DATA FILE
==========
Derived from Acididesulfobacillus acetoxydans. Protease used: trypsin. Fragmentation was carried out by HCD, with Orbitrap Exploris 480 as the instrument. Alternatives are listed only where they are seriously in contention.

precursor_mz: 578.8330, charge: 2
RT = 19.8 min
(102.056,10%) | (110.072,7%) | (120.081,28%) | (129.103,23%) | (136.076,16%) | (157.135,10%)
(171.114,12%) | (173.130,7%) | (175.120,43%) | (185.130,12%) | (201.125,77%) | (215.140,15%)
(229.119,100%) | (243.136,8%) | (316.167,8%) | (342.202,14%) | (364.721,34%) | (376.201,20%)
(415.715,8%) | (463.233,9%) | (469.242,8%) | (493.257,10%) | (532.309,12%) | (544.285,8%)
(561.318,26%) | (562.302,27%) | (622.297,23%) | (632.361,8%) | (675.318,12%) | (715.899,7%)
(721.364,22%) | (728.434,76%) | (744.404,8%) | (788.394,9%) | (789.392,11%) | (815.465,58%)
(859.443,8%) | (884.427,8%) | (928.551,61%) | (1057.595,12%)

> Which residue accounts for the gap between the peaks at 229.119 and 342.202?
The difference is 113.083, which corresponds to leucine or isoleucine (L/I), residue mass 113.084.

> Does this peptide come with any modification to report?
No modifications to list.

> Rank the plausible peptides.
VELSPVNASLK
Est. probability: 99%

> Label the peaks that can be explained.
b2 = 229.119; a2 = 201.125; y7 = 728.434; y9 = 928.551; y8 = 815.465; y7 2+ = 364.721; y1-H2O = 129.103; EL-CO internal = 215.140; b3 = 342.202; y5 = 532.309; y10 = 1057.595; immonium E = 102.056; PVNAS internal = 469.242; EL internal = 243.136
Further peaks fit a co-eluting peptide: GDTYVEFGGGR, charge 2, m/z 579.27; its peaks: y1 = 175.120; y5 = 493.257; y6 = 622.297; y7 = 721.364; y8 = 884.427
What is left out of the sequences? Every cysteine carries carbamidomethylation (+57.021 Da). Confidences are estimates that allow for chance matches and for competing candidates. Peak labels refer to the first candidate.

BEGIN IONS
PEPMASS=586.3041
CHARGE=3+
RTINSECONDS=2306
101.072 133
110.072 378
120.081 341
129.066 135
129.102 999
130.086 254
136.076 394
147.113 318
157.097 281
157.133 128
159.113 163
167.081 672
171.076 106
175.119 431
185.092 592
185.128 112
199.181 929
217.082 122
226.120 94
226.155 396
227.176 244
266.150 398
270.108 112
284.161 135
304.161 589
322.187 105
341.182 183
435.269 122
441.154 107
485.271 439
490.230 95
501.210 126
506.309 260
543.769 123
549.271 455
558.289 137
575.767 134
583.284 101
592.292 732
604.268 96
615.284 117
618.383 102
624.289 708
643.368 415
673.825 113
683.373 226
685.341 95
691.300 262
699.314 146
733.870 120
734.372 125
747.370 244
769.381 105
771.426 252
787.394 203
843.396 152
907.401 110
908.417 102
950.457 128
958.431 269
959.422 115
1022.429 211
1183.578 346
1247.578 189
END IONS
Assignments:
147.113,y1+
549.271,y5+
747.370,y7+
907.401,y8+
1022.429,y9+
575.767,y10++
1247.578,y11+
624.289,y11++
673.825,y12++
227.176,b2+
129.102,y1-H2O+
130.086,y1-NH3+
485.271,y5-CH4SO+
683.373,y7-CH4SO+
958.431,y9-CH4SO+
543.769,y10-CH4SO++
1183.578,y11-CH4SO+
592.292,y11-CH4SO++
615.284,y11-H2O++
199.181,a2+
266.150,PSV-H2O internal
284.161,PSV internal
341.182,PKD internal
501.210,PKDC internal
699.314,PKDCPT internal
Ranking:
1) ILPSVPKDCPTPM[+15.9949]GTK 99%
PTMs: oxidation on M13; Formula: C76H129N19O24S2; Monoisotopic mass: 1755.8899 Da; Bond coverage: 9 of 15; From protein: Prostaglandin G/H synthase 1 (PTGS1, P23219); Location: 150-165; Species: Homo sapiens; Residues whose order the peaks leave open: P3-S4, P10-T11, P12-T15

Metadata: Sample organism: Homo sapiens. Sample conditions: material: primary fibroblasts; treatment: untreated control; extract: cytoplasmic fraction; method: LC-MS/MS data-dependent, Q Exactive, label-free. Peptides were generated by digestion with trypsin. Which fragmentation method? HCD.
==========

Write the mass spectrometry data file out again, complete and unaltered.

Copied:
Derived from Acididesulfobacillus acetoxydans. Protease used: trypsin. Fragmentation was carried out by HCD, with Orbitrap Exploris 480 as the instrument. Alternatives are listed only where they are seriously in contention.

precursor_mz: 578.8330, charge: 2
RT = 19.8 min
(102.056,10%) | (110.072,7%) | (120.081,28%) | (129.103,23%) | (136.076,16%) | (157.135,10%)
(171.114,12%) | (173.130,7%) | (175.120,43%) | (185.130,12%) | (201.125,77%) | (215.140,15%)
(229.119,100%) | (243.136,8%) | (316.167,8%) | (342.202,14%) | (364.721,34%) | (376.201,20%)
(415.715,8%) | (463.233,9%) | (469.242,8%) | (493.257,10%) | (532.309,12%) | (544.285,8%)
(561.318,26%) | (562.302,27%) | (622.297,23%) | (632.361,8%) | (675.318,12%) | (715.899,7%)
(721.364,22%) | (728.434,76%) | (744.404,8%) | (788.394,9%) | (789.392,11%) | (815.465,58%)
(859.443,8%) | (884.427,8%) | (928.551,61%) | (1057.595,12%)

> Which residue accounts for the gap between the peaks at 229.119 and 342.202?
The difference is 113.083, which corresponds to leucine or isoleucine (L/I), residue mass 113.084.

> Does this peptide come with any modification to report?
No modifications to list.

> Rank the plausible peptides.
VELSPVNASLK
Est. probability: 99%

> Label the peaks that can be explained.
b2 = 229.119; a2 = 201.125; y7 = 728.434; y9 = 928.551; y8 = 815.465; y7 2+ = 364.721; y1-H2O = 129.103; EL-CO internal = 215.140; b3 = 342.202; y5 = 532.309; y10 = 1057.595; immonium E = 102.056; PVNAS internal = 469.242; EL internal = 243.136
Further peaks fit a co-eluting peptide: GDTYVEFGGGR, charge 2, m/z 579.27; its peaks: y1 = 175.120; y5 = 493.257; y6 = 622.297; y7 = 721.364; y8 = 884.427
What is left out of the sequences? Every cysteine carries carbamidomethylation (+57.021 Da). Confidences are estimates that allow for chance matches and for competing candidates. Peak labels refer to the first candidate.

BEGIN IONS
PEPMASS=586.3041
CHARGE=3+
RTINSECONDS=2306
101.072 133
110.072 378
120.081 341
129.066 135
129.102 999
130.086 254
136.076 394
147.113 318
157.097 281
157.133 128
159.113 163
167.081 672
171.076 106
175.119 431
185.092 592
185.128 112
199.181 929
217.082 122
226.120 94
226.155 396
227.176 244
266.150 398
270.108 112
284.161 135
304.161 589
322.187 105
341.182 183
435.269 122
441.154 107
485.271 439
490.230 95
501.210 126
506.309 260
543.769 123
549.271 455
558.289 137
575.767 134
583.284 101
592.292 732
604.268 96
615.284 117
618.383 102
624.289 708
643.368 415
673.825 113
683.373 226
685.341 95
691.300 262
699.314 146
733.870 120
734.372 125
747.370 244
769.381 105
771.426 252
787.394 203
843.396 152
907.401 110
908.417 102
950.457 128
958.431 269
959.422 115
1022.429 211
1183.578 346
1247.578 189
END IONS
Assignments:
147.113,y1+
549.271,y5+
747.370,y7+
907.401,y8+
1022.429,y9+
575.767,y10++
1247.578,y11+
624.289,y11++
673.825,y12++
227.176,b2+
129.102,y1-H2O+
130.086,y1-NH3+
485.271,y5-CH4SO+
683.373,y7-CH4SO+
958.431,y9-CH4SO+
543.769,y10-CH4SO++
1183.578,y11-CH4SO+
592.292,y11-CH4SO++
615.284,y11-H2O++
199.181,a2+
266.150,PSV-H2O internal
284.161,PSV internal
341.182,PKD internal
501.210,PKDC internal
699.314,PKDCPT internal
Ranking:
1) ILPSVPKDCPTPM[+15.9949]GTK 99%
PTMs: oxidation on M13; Formula: C76H129N19O24S2; Monoisotopic mass: 1755.8899 Da; Bond coverage: 9 of 15; From protein: Prostaglandin G/H synthase 1 (PTGS1, P23219); Location: 150-165; Species: Homo sapiens; Residues whose order the peaks leave open: P3-S4, P10-T11, P12-T15

Metadata: Sample organism: Homo sapiens. Sample conditions: material: primary fibroblasts; treatment: untreated control; extract: cytoplasmic fraction; method: LC-MS/MS data-dependent, Q Exactive, label-free. Peptides were generated by digestion with trypsin. Which fragmentation method? HCD.